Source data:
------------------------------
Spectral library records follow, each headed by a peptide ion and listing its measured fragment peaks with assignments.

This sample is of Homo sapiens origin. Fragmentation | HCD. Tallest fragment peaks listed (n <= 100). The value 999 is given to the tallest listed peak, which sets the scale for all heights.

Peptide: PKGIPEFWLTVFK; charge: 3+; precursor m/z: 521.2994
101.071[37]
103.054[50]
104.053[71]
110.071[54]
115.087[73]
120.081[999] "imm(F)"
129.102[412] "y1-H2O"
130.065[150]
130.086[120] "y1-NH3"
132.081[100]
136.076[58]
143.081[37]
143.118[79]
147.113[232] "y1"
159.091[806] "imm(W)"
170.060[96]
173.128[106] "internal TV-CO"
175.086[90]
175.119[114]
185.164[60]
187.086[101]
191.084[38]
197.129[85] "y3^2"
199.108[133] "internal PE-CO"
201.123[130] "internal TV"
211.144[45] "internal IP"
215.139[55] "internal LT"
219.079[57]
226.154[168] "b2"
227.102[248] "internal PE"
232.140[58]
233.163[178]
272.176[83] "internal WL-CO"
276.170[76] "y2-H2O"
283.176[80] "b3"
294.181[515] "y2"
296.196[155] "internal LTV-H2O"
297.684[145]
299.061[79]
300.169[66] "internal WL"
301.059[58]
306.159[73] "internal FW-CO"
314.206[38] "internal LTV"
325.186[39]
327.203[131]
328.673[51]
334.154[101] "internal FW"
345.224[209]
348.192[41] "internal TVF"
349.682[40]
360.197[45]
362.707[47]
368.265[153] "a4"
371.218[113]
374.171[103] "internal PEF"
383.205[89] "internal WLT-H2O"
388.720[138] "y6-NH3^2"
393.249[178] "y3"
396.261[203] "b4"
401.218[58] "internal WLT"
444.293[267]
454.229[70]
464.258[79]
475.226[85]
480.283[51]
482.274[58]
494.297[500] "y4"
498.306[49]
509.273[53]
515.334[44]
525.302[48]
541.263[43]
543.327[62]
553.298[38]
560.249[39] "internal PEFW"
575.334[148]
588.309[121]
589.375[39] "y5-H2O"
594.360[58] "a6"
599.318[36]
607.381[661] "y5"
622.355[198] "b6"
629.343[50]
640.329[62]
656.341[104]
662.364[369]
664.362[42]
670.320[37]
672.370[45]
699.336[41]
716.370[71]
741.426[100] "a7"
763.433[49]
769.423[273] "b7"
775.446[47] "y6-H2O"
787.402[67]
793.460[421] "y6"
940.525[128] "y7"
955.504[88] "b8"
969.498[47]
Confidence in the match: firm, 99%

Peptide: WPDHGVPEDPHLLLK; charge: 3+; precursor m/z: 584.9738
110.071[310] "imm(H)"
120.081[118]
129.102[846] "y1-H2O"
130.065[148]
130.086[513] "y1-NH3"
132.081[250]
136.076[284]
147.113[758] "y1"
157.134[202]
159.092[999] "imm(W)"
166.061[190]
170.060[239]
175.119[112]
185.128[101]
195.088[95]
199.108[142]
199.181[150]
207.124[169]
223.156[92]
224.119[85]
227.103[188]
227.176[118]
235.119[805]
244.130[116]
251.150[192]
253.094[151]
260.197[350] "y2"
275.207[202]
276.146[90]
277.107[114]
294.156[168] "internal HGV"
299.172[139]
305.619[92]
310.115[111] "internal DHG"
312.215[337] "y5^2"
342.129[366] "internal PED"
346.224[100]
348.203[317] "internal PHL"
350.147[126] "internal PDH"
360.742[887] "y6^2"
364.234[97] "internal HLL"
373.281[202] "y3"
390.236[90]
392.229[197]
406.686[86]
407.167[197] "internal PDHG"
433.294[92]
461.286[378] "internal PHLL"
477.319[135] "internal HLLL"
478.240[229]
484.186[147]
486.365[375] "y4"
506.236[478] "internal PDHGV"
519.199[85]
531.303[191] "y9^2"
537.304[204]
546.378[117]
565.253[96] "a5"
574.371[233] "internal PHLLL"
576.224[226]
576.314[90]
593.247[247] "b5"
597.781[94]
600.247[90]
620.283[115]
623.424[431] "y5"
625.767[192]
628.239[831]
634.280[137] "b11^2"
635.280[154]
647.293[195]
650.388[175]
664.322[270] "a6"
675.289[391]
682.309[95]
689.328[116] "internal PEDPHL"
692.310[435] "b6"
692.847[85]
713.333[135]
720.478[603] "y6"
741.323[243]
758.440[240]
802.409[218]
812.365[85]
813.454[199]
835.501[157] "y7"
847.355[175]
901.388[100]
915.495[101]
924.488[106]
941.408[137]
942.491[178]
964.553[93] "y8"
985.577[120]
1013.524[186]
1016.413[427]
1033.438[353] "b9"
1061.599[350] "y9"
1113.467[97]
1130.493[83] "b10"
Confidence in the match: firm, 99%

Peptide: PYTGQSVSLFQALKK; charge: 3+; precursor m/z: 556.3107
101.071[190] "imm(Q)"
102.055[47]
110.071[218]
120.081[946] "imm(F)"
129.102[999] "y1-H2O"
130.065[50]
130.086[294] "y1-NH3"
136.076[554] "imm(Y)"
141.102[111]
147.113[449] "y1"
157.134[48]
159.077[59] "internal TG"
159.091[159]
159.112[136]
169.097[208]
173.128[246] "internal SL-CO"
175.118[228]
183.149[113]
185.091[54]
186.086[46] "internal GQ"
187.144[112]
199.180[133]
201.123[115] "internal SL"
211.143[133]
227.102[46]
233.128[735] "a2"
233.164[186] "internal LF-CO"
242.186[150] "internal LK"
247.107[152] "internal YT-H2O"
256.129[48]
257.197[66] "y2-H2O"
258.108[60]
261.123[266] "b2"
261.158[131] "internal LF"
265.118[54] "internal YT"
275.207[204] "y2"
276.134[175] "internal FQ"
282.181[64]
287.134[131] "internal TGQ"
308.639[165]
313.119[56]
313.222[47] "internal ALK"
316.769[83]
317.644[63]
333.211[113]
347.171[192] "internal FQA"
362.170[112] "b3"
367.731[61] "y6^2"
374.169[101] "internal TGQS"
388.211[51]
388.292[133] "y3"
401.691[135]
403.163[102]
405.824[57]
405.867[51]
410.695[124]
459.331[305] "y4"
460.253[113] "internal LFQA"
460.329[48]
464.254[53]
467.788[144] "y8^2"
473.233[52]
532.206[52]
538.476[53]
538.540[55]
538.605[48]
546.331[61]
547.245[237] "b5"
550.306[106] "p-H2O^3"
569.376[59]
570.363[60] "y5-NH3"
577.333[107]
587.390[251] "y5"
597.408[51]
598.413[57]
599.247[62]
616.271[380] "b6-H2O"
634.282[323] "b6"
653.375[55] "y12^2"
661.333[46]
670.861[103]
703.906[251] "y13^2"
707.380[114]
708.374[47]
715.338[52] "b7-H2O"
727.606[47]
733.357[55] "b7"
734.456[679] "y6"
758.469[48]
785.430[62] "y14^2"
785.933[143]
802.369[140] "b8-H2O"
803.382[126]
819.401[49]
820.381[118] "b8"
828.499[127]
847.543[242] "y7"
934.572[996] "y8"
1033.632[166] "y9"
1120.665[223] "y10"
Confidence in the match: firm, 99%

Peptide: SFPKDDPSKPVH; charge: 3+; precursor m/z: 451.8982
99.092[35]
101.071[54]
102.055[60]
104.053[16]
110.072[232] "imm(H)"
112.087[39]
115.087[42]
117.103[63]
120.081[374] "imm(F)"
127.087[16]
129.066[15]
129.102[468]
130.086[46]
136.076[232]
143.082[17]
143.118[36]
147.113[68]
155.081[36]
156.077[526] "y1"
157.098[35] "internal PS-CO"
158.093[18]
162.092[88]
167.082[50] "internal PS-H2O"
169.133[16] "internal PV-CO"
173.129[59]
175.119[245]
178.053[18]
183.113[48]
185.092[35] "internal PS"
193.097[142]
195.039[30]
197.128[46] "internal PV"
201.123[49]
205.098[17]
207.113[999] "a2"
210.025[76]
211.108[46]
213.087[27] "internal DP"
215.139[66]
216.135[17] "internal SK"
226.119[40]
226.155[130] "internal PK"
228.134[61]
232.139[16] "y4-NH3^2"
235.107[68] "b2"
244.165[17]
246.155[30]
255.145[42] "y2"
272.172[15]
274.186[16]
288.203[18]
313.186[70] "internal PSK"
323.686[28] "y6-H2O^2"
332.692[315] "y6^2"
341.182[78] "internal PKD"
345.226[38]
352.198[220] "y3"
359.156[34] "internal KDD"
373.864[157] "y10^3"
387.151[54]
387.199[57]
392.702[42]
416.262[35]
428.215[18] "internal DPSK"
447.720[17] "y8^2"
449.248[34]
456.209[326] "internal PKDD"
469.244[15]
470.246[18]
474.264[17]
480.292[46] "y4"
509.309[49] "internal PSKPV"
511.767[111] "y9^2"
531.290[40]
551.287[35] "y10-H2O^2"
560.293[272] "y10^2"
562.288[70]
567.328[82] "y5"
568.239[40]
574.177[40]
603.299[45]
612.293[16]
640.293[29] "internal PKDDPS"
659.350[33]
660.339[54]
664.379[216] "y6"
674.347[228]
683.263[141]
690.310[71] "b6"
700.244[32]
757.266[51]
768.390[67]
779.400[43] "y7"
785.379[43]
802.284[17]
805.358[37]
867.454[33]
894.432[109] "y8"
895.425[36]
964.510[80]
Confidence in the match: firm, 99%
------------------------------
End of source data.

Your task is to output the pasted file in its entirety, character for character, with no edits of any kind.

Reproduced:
Spectral library records follow, each headed by a peptide ion and listing its measured fragment peaks with assignments.

This sample is of Homo sapiens origin. Fragmentation | HCD. Tallest fragment peaks listed (n <= 100). The value 999 is given to the tallest listed peak, which sets the scale for all heights.

Peptide: PKGIPEFWLTVFK; charge: 3+; precursor m/z: 521.2994
101.071[37]
103.054[50]
104.053[71]
110.071[54]
115.087[73]
120.081[999] "imm(F)"
129.102[412] "y1-H2O"
130.065[150]
130.086[120] "y1-NH3"
132.081[100]
136.076[58]
143.081[37]
143.118[79]
147.113[232] "y1"
159.091[806] "imm(W)"
170.060[96]
173.128[106] "internal TV-CO"
175.086[90]
175.119[114]
185.164[60]
187.086[101]
191.084[38]
197.129[85] "y3^2"
199.108[133] "internal PE-CO"
201.123[130] "internal TV"
211.144[45] "internal IP"
215.139[55] "internal LT"
219.079[57]
226.154[168] "b2"
227.102[248] "internal PE"
232.140[58]
233.163[178]
272.176[83] "internal WL-CO"
276.170[76] "y2-H2O"
283.176[80] "b3"
294.181[515] "y2"
296.196[155] "internal LTV-H2O"
297.684[145]
299.061[79]
300.169[66] "internal WL"
301.059[58]
306.159[73] "internal FW-CO"
314.206[38] "internal LTV"
325.186[39]
327.203[131]
328.673[51]
334.154[101] "internal FW"
345.224[209]
348.192[41] "internal TVF"
349.682[40]
360.197[45]
362.707[47]
368.265[153] "a4"
371.218[113]
374.171[103] "internal PEF"
383.205[89] "internal WLT-H2O"
388.720[138] "y6-NH3^2"
393.249[178] "y3"
396.261[203] "b4"
401.218[58] "internal WLT"
444.293[267]
454.229[70]
464.258[79]
475.226[85]
480.283[51]
482.274[58]
494.297[500] "y4"
498.306[49]
509.273[53]
515.334[44]
525.302[48]
541.263[43]
543.327[62]
553.298[38]
560.249[39] "internal PEFW"
575.334[148]
588.309[121]
589.375[39] "y5-H2O"
594.360[58] "a6"
599.318[36]
607.381[661] "y5"
622.355[198] "b6"
629.343[50]
640.329[62]
656.341[104]
662.364[369]
664.362[42]
670.320[37]
672.370[45]
699.336[41]
716.370[71]
741.426[100] "a7"
763.433[49]
769.423[273] "b7"
775.446[47] "y6-H2O"
787.402[67]
793.460[421] "y6"
940.525[128] "y7"
955.504[88] "b8"
969.498[47]
Confidence in the match: firm, 99%

Peptide: WPDHGVPEDPHLLLK; charge: 3+; precursor m/z: 584.9738
110.071[310] "imm(H)"
120.081[118]
129.102[846] "y1-H2O"
130.065[148]
130.086[513] "y1-NH3"
132.081[250]
136.076[284]
147.113[758] "y1"
157.134[202]
159.092[999] "imm(W)"
166.061[190]
170.060[239]
175.119[112]
185.128[101]
195.088[95]
199.108[142]
199.181[150]
207.124[169]
223.156[92]
224.119[85]
227.103[188]
227.176[118]
235.119[805]
244.130[116]
251.150[192]
253.094[151]
260.197[350] "y2"
275.207[202]
276.146[90]
277.107[114]
294.156[168] "internal HGV"
299.172[139]
305.619[92]
310.115[111] "internal DHG"
312.215[337] "y5^2"
342.129[366] "internal PED"
346.224[100]
348.203[317] "internal PHL"
350.147[126] "internal PDH"
360.742[887] "y6^2"
364.234[97] "internal HLL"
373.281[202] "y3"
390.236[90]
392.229[197]
406.686[86]
407.167[197] "internal PDHG"
433.294[92]
461.286[378] "internal PHLL"
477.319[135] "internal HLLL"
478.240[229]
484.186[147]
486.365[375] "y4"
506.236[478] "internal PDHGV"
519.199[85]
531.303[191] "y9^2"
537.304[204]
546.378[117]
565.253[96] "a5"
574.371[233] "internal PHLLL"
576.224[226]
576.314[90]
593.247[247] "b5"
597.781[94]
600.247[90]
620.283[115]
623.424[431] "y5"
625.767[192]
628.239[831]
634.280[137] "b11^2"
635.280[154]
647.293[195]
650.388[175]
664.322[270] "a6"
675.289[391]
682.309[95]
689.328[116] "internal PEDPHL"
692.310[435] "b6"
692.847[85]
713.333[135]
720.478[603] "y6"
741.323[243]
758.440[240]
802.409[218]
812.365[85]
813.454[199]
835.501[157] "y7"
847.355[175]
901.388[100]
915.495[101]
924.488[106]
941.408[137]
942.491[178]
964.553[93] "y8"
985.577[120]
1013.524[186]
1016.413[427]
1033.438[353] "b9"
1061.599[350] "y9"
1113.467[97]
1130.493[83] "b10"
Confidence in the match: firm, 99%

Peptide: PYTGQSVSLFQALKK; charge: 3+; precursor m/z: 556.3107
101.071[190] "imm(Q)"
102.055[47]
110.071[218]
120.081[946] "imm(F)"
129.102[999] "y1-H2O"
130.065[50]
130.086[294] "y1-NH3"
136.076[554] "imm(Y)"
141.102[111]
147.113[449] "y1"
157.134[48]
159.077[59] "internal TG"
159.091[159]
159.112[136]
169.097[208]
173.128[246] "internal SL-CO"
175.118[228]
183.149[113]
185.091[54]
186.086[46] "internal GQ"
187.144[112]
199.180[133]
201.123[115] "internal SL"
211.143[133]
227.102[46]
233.128[735] "a2"
233.164[186] "internal LF-CO"
242.186[150] "internal LK"
247.107[152] "internal YT-H2O"
256.129[48]
257.197[66] "y2-H2O"
258.108[60]
261.123[266] "b2"
261.158[131] "internal LF"
265.118[54] "internal YT"
275.207[204] "y2"
276.134[175] "internal FQ"
282.181[64]
287.134[131] "internal TGQ"
308.639[165]
313.119[56]
313.222[47] "internal ALK"
316.769[83]
317.644[63]
333.211[113]
347.171[192] "internal FQA"
362.170[112] "b3"
367.731[61] "y6^2"
374.169[101] "internal TGQS"
388.211[51]
388.292[133] "y3"
401.691[135]
403.163[102]
405.824[57]
405.867[51]
410.695[124]
459.331[305] "y4"
460.253[113] "internal LFQA"
460.329[48]
464.254[53]
467.788[144] "y8^2"
473.233[52]
532.206[52]
538.476[53]
538.540[55]
538.605[48]
546.331[61]
547.245[237] "b5"
550.306[106] "p-H2O^3"
569.376[59]
570.363[60] "y5-NH3"
577.333[107]
587.390[251] "y5"
597.408[51]
598.413[57]
599.247[62]
616.271[380] "b6-H2O"
634.282[323] "b6"
653.375[55] "y12^2"
661.333[46]
670.861[103]
703.906[251] "y13^2"
707.380[114]
708.374[47]
715.338[52] "b7-H2O"
727.606[47]
733.357[55] "b7"
734.456[679] "y6"
758.469[48]
785.430[62] "y14^2"
785.933[143]
802.369[140] "b8-H2O"
803.382[126]
819.401[49]
820.381[118] "b8"
828.499[127]
847.543[242] "y7"
934.572[996] "y8"
1033.632[166] "y9"
1120.665[223] "y10"
Confidence in the match: firm, 99%

Peptide: SFPKDDPSKPVH; charge: 3+; precursor m/z: 451.8982
99.092[35]
101.071[54]
102.055[60]
104.053[16]
110.072[232] "imm(H)"
112.087[39]
115.087[42]
117.103[63]
120.081[374] "imm(F)"
127.087[16]
129.066[15]
129.102[468]
130.086[46]
136.076[232]
143.082[17]
143.118[36]
147.113[68]
155.081[36]
156.077[526] "y1"
157.098[35] "internal PS-CO"
158.093[18]
162.092[88]
167.082[50] "internal PS-H2O"
169.133[16] "internal PV-CO"
173.129[59]
175.119[245]
178.053[18]
183.113[48]
185.092[35] "internal PS"
193.097[142]
195.039[30]
197.128[46] "internal PV"
201.123[49]
205.098[17]
207.113[999] "a2"
210.025[76]
211.108[46]
213.087[27] "internal DP"
215.139[66]
216.135[17] "internal SK"
226.119[40]
226.155[130] "internal PK"
228.134[61]
232.139[16] "y4-NH3^2"
235.107[68] "b2"
244.165[17]
246.155[30]
255.145[42] "y2"
272.172[15]
274.186[16]
288.203[18]
313.186[70] "internal PSK"
323.686[28] "y6-H2O^2"
332.692[315] "y6^2"
341.182[78] "internal PKD"
345.226[38]
352.198[220] "y3"
359.156[34] "internal KDD"
373.864[157] "y10^3"
387.151[54]
387.199[57]
392.702[42]
416.262[35]
428.215[18] "internal DPSK"
447.720[17] "y8^2"
449.248[34]
456.209[326] "internal PKDD"
469.244[15]
470.246[18]
474.264[17]
480.292[46] "y4"
509.309[49] "internal PSKPV"
511.767[111] "y9^2"
531.290[40]
551.287[35] "y10-H2O^2"
560.293[272] "y10^2"
562.288[70]
567.328[82] "y5"
568.239[40]
574.177[40]
603.299[45]
612.293[16]
640.293[29] "internal PKDDPS"
659.350[33]
660.339[54]
664.379[216] "y6"
674.347[228]
683.263[141]
690.310[71] "b6"
700.244[32]
757.266[51]
768.390[67]
779.400[43] "y7"
785.379[43]
802.284[17]
805.358[37]
867.454[33]
894.432[109] "y8"
895.425[36]
964.510[80]
Confidence in the match: firm, 99%